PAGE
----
Kristi Finney Dunn stands next to a posterboard proclaiming her the winner of the Alice Award for transportation advocacy.

In recent years, Kristi Finney-Dunn has become a leading voice in Portland’s transportation scene. With a gripping story of personal tragedy, she’s invited to speak at public policy summits, street demonstrations and city council hearings. For local media, she’s become a go-to authority on active transport and road safety.

Others who’ve been impacted by traffic violence envy her resilience. But that’s just one side of the story. “When people see me talk, they’re seeing me at my strongest,” she assures. “They’re not seeing me at those moments when I’m curled up and burying my head and crying about it. Those moments don’t come all that frequently, but when they do come, they’re just as bad as the first few days.”

Kristi’s thinking back to the early morning hours of August 12, 2011, when her oldest son Dustin was struck and killed in a drunken hit-and-run in East Portland.

That night the 28-year-old was riding on SE Division near 85th Avenue when a car came up from behind, veered into the marked bike lane and struck not only Dustin but a second cyclist riding 60 feet ahead. The second rider walked away with minor injuries, but Dustin wasn’t so lucky. On impact, he flew 175 feet and died instantly of blunt-force head trauma.

The 18-year-old driver fled the scene but got less than a mile down the road before ditching his car, which sustained massive damage in the crash. Police picked him up a few blocks away and measured his blood-alcohol level at more than double the legal limit.

Kristi found out at 5 a.m., when a chaplain knocked on her door in Vancouver. After that, Kristi set about the grim task of telling Dustin’s three siblings, two still living at home or nearby and one who lived in Georgia. “I felt terrible for him,” Kristi says. “He’d just lost his older brother, and he was all by himself out there.”


After the driver was convicted of negligent homicide and sentenced to five years of prison, Kristi finally began to grieve Dustin’s death and process what had happened to him. She devoured every article and blog post she could find about the crash. Dustin was a nature lover who loved cycling because it was good for the environment. But many who read about his death did not appreciate that. “What really got me were the comments,” Kristi said. “Oh, why was he riding at night? Why wasn’t he wearing a helmet? And I was thinking, ‘No, he didn’t die because he wasn’t wearing a helmet, he died because a drunk 18-year-old drove into the bike lane and hit him!’”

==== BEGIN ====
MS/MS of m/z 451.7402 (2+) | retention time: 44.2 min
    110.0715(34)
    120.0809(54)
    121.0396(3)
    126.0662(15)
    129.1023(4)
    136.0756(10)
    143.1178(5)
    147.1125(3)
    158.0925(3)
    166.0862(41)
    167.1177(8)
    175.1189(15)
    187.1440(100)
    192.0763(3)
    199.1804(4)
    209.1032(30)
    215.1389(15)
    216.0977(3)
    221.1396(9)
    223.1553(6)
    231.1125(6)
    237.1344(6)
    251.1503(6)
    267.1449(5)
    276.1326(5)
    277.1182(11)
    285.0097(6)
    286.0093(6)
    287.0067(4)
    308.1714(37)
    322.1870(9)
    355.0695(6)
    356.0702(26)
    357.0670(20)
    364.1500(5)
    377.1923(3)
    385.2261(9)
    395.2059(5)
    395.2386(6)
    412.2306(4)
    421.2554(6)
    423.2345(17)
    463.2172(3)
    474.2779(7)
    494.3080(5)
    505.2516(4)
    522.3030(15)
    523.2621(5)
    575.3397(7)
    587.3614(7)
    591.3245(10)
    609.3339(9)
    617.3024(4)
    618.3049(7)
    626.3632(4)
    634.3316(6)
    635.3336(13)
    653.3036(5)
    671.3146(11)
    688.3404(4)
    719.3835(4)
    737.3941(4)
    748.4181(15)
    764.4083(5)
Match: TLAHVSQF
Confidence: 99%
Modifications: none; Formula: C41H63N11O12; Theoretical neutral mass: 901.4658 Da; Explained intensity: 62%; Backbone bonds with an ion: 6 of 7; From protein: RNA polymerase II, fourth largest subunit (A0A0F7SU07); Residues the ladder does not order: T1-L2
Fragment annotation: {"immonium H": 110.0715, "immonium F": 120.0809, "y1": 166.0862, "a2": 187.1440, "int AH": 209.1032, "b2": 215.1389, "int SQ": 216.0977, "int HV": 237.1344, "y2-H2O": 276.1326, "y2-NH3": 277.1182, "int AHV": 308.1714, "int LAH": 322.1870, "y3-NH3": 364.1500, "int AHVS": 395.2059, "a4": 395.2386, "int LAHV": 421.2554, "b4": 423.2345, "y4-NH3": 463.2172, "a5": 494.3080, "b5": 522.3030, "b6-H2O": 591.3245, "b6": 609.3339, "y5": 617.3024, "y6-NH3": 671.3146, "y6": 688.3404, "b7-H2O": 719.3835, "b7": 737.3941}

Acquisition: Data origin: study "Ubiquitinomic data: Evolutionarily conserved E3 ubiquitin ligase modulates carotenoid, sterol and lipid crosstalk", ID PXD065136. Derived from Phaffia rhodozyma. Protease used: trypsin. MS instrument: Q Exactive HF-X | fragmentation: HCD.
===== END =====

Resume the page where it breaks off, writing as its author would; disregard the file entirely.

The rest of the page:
The fight was on. Kristi started up a blog about her experience, and made a couple dead-end efforts to fight hit-and-run driving. She discovered Trauma Nurses Talk Tough, a program at Legacy Emanuel Medical Center that educates people charged with DUI or high-risk driving about the impacts of traffic violence. In the program’s “victim-impact” sessions, people who’ve suffered losses in road crashes relate their personal stories to irresponsible drivers. Panelists include surviving family members like Kristi as well as those who’ve been physically maimed in traffic crashes.

Kristi, who has a day job in social services, speaks at a half dozen panel sessions per month. Her audiences run from 40 to 300 people, depending on which of six counties she speaks in. Every audience is a mixed bag. Every one includes a few hard cases who believe their driving is fine — they just had the bad luck to get a DUI. But there are also a few people who break down crying. These tragedies could have been on their heads. Some will come come up and give Kristi a teary embrace. “Sometimes, they won’t stop hugging you!” she says.


In this work, the person who’s left the deepest impression on Kristi is a fellow panelist who had caused a crash. In that incident, which netted him eight years in prison, he ran into a family car and killed a mother and two children. The father survived with injuries.

Although Kristi has good reason to detest such a man, she says he’s touched her heart like no other speaker. The man describes how he still thinks about the surviving father and how he must miss his wife and kids every day. As Kristi says, “What I got from his saying that was that he’s truly trying to understand our feelings. It’s not just about him, that I did this thing, I made a mistake, I killed a couple people. It’s as if he’s really trying to understand that other person and how horrible it was.”

Along with the impact panels, Kristi represents traffic violence victims as part of the City of Portland’s Vision Zero Task Force. This is an advisory body guiding implementation of a new policy to eliminate traffic road deaths in Portland by 2025. The group meets formally four times per year.

And then there’s her work for Oregon and SW Washington Families for Safe Streets, which she convened in 2015 to both advocate and care for victims of traffic violence. The group is modeled on a pioneering organization in New York City and is now one of seven in North America.

As she found with the hit-and-run victims group, it is a struggle getting people to speak out about experiences that have caused such anguish. Nevertheless, when they do speak out, decision-makers tend to listen. An emergency speed limit reduction on SE Division, the street where Dustin and many others have died in traffic violence, came about in large part because of Families for Safe Streets’ no-holds-barred activism.

One motivator for Kristi’s advocacy is to keep the memory of Dustin alive. “Dustin was an advocate for causes that he cared about,” Kristi says. “Dustin wasn’t being quiet about his life and I’m not going to be either.”